CNA chapter 6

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CNA chapter 6
2013-03-06 18:43:13
Infection control

Infection control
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  1. The importance of infection control
    Infection control includes the practices used to prevent the spread of infection. Infection is the invasion and growth of disease-causing microorganisms in the body.

    The patient should not become sicker or develop a nosocomial infection(an infection that the patient acquires after entering a health care facility)
  2. Microorganisms
    Microorganism is the general term for any small plant or animal that cannot be seen without the aid of a microscope.

    • Types of microorganisms: The three basic types of microorganisms are non pathogens, pathogens, normal flora.
    •  Pathogens are harmful microorganisms that can cause infection when they enter the body.
    •  Non pathogens are microorganisms that are bot harmful and so not cause infection.
    •  Normal flora are microorganisms that live and grow in certain location of the body.

    Microorganisms thrive in a warm, moist, dark environment. (oxygen mostly needs)
  3. Infections and how they occur; Contamination
    The infection process:infection follows a chain of events that can be broken at any point.

    •  Agent:a pathogen, a microorganism that can cause disease
    •  Reservoir:a place where microorganisms can live and grow.
    •  Portal of entry and exit: naturally body openings.
    •  Method of transmissions: how the pathogens travel
    •  Susceptible host: a person who is susceptible likely to catch an infection or disease when exposed.

    contamination: contamination refers to items or areas that have been exposed to disease-casusing microorganisms.
  4. Signs and symptoms of infection
    An infection maybe located in one part of the body is  local infection, or it may affect the whole body is a systemic infection.

    • Signs and symptoms of a local infection (systemic infection: also includes signs and symptoms of local infection):
    •  Redness
    •  Swelling
    •  Heat
    •  Pain
    •  Drainage
    •  (Headache)
    •  (Fever)
    •  (Chills)
    •  (Nausea)
    •  (Vomiting)
    •  (Diarrhea)
  5. The body's defense against infection
    The immune system has special cells called lymphocytes that are produced in the spleen, thymus, and bone marrow to help fight infection. their function is to attack and destroy invading microorganisms. this action is called the immune response. 
  6. Preventing the spread of infection
    • Medical asepsis: all the techniques used to prevent the spread of infection.
    •  Disinfection: the process of destroying pathogens on objects and surfaces
    •  Sterilization:method used to kill all microorganism. An item is sterile is free from all microorganisms.
    •  Isolation:separating the infected patient from others to prevent the spread of infection.
    •  Barrier practices: using barriers such as gloves, gowns, and masks, to prevent the spread of microorganisms.
    •  Blood and body fluid precautions: practices used to prevent the spread of microorganisms from blood and body fluids.
    •  Sharps precautions: practices use in handling and disposing of needles and syringes and other sharp objects.
    •  Waste disposal: proper disposal of biohazardous waste.
  7. The importance of hand washing
    Hand washing is the easiest and the most effective way to prevent the spread of infection.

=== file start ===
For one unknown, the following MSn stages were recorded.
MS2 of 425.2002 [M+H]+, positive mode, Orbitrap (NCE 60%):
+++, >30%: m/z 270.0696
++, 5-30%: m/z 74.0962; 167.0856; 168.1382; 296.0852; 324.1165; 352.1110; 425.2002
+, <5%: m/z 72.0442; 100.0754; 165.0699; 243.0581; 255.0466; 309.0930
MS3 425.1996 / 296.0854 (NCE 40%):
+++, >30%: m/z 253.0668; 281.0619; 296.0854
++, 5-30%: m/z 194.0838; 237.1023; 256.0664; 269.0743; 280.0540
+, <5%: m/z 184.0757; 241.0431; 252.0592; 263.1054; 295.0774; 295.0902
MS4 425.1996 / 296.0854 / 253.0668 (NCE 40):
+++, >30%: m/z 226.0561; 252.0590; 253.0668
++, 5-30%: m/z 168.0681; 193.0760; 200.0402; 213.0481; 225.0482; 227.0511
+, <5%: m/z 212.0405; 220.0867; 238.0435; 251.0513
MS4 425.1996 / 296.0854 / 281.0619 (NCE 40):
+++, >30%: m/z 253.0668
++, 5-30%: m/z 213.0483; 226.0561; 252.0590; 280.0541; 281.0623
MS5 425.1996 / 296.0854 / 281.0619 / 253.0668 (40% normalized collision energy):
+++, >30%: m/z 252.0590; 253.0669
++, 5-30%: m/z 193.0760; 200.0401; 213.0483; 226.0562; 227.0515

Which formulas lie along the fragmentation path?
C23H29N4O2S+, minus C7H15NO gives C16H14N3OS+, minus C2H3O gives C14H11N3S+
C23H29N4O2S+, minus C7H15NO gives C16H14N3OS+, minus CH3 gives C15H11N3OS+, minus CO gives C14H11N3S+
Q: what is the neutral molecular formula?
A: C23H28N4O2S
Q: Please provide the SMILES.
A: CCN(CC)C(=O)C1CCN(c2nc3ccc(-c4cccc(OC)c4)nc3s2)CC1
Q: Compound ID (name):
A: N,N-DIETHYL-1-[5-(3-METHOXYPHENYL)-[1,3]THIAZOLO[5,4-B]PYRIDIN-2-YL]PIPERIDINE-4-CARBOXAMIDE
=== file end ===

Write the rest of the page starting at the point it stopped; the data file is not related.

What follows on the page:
Proper hand washing requires the use of an antimicrobial soap. With vigorous friction and use of antimicrobial soap, 10-20 seconds is sufficient. The CDC(centers of disease control) recommended washing the hands for at least 10 seconds.

    Disinfection is the process of destroying pathogens on non-disposable items that become contaminated. An object is usually cleaned with soap and water before disinfection.

    Sterilization: The most common sterilization method requires bringing the object to a very high temperature, under pressure, for a period of time. The objective is to kill all microorganisms. 
  8. Isolation precautions
    For several years the CDC recommended the use of universal precautions, a method of infection control which assumed that all human blood and body fluids were potentially infectious.

    Universal precautions included basic aseptic practices such as hand washing and the use of personal protective equipment barriers, such as gloves, gowns, masks, and eye protectors.

    The revised CDC guidelines consist of two tiers of precautions: standard precautions and transmission-based precautions
  9. Standard Precautions
    Standard precautions replace universal precautions and body substances isolation. Standard precautions include protection against blood, body fluids, and body substances.

    • Standard precautions are used when there is a possibility of contact with any of the following:
    • 1. Blood;2. All body fluids, secretions, and excretions (expect sweat or tears);3. Non-intact skin(sores, skin tears, and other injuries);4. Mucous membranes(Thin sheets of tissue that line body openings)
  10. Transmission-Based Precautions
    The second tier of precautions is called transmission-based precautions and are to be used when the patient is known to be infected or suspected of being infected with certain contagious disease or conditions.

    Transmission-based precautions condense all types of isolation into three categories: contact precautions, droplet precautions, and airborne precautions.
  11. Contact precautions
    In addition to standard precautions, contact precautions are used to prevent the spread of infection by direct contact(touching the infected area) or indirect contact(touching an object that has been in contact with the infected area).
  12. Droplets precautions